The chief executive officer (CEO) of Bukalo Village Council (BVC), Martin Limbo, has explained that 64 plots allocated to a land developer at Bukalo were not sold, but were in fact bestowed on a leasehold basis.
There has been an overwhelming outcry at Bukalo recently, where sources had claimed that 64 plots were “sold” to a property developer. Contrary to these reports, Limbo said a council meeting convened on October 22, chaired by the chairperson of the BVC, Louis Matomola, endorsed the proposal for the developer to be granted permission to occupy (PTO) and to develop the 64 un-serviced residential plots.
He said BVC endorsed the proposal for Ela Construction, owned by Esob Ahmed, to lease the plots under resolution number BVC OC 04/10/15 at an ordinary council meeting attended by councillors Ntombi Mwilima, Laurence Mukena and Candy Namatama.
Although BVC councillor Charles Siyauya left midway through the proceedings, those in audience formed a quorum, the legally obligatory minimum number of council members required to validate such proceedings.
The developer was granted the PTO over the plots, because unlike his competitors he generously offered to install roads, sewerage and water infrastructure at his own cost, Limbo explained.
The CEO wondered what the hullabaloo was all about, considering that the same meeting endorsed the allocation of ten hectares on lease-basis to acclaimed local economist Martin Mwinga to enable him to develop a university, whose forte would be accountancy and business studies.
Mwinga wants to establish an institute that would offer courses from Grade zero to 13, including university-level courses.
At the same gathering – under item four of the agenda – BVC also gave authorisation for four plots to be leased to a business entity to build a shopping mall under whose roof will be a retail shop and banks.
“My job is to make recommendations to full council to allocate the plots to any investor. I do not make resolutions. We did not sell any plots. We offered these plots to Ela Construction on lease. There is a big difference between selling land and leasing it, or offering it on PTO,” the CEO explained.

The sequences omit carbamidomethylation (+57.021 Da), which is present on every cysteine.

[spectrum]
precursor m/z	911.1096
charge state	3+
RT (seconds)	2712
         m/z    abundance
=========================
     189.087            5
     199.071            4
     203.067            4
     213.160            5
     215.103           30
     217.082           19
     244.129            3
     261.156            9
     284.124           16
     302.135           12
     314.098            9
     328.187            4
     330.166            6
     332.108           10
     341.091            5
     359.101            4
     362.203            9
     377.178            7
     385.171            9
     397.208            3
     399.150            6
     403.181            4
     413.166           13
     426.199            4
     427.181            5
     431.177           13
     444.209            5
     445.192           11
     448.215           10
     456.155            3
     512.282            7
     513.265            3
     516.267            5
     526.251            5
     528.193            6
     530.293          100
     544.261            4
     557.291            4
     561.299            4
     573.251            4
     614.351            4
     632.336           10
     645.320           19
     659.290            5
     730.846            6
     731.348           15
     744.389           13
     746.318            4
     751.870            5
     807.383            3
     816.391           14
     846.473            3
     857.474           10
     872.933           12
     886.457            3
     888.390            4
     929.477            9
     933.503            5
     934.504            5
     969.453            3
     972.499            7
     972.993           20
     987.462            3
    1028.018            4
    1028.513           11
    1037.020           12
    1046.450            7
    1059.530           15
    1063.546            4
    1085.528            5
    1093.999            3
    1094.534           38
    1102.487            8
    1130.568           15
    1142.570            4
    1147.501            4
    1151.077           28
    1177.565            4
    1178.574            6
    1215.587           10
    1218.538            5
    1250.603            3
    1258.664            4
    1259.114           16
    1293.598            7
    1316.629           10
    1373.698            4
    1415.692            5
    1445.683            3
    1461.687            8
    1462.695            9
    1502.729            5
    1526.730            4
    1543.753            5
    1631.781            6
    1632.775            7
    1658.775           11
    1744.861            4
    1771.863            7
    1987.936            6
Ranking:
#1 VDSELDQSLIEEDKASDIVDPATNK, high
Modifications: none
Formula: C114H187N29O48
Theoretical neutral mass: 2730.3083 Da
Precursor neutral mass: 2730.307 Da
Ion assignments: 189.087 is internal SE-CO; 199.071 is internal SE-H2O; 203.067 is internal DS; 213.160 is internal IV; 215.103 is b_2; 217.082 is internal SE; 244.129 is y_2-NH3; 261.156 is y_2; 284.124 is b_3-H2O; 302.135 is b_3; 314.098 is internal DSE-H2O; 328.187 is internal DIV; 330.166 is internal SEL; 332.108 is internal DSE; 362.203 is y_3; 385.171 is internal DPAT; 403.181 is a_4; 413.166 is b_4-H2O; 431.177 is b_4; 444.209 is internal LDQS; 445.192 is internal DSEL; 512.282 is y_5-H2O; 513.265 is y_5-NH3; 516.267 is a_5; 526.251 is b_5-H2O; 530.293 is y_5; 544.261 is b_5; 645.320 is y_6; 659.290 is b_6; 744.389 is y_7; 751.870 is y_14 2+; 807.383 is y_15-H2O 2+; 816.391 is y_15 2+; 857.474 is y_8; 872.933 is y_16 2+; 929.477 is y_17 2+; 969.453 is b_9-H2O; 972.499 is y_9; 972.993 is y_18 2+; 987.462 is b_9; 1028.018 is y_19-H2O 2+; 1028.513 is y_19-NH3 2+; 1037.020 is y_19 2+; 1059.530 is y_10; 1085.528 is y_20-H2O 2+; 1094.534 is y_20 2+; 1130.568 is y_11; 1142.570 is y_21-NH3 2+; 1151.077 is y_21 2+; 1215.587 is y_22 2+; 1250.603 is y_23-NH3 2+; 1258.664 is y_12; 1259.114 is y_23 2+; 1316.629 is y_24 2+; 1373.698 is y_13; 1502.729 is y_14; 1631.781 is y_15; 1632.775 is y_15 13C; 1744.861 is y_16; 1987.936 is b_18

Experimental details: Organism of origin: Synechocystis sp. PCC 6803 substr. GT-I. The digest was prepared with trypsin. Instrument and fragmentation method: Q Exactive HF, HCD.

“For me to be bribed over the lease of land does not make business sense. We simply want to spearhead development here and the Local Authorities Act allows us to lease plots.”
“Limbo has no powers to allocate land. I do not even have a plot. I have to drive from Katima [Mulilo] everyday, because there is no proper housing here. So how can I do someone a favour?” he candidly asked of his accusers.
He pointed out that the City of Windhoek (CoW) often sells land and so does Katima Mulilo Town Council.
Limbo claimed the whistleblowers making the allegations are a group of people, who have doubted his capabilities since his appointment as CEO in June and who apparently want to unseat him.
He said his critics are indignant people with the motive to topple him as CEO. “They should wait for me to die. This seat is occupied. Whoever wants this post must first go to Unam (University of Namibia),” Limbo hit back at his critics.
Regarding the appointment of staff at the newly proclaimed village council and the allegations that he was “bribed” with cattle, he said the appointments were above-board. He said he conducted the appointments in his capacity as CEO, in line with the Local Authorities Act, and strictly in consultation with the village council.
“I did not appoint anyone onerously. Council endorsed the appointments as they wished. There is no staff member that was appointed without a council resolution. On allegations that newly employed staff gave me cattle, 80 percent of the staff members that we recruited are coming from the streets – so they couldn’t have an income, or cattle, to bribe the CEO with,” he said.
Bukalo was proclaimed a village council in 2013. The government in 2013 solely funded its operations and infrastructure. It has a population of around 6 000 people and is located about 40 km southeast of Katima Mulilo, the main regional centre.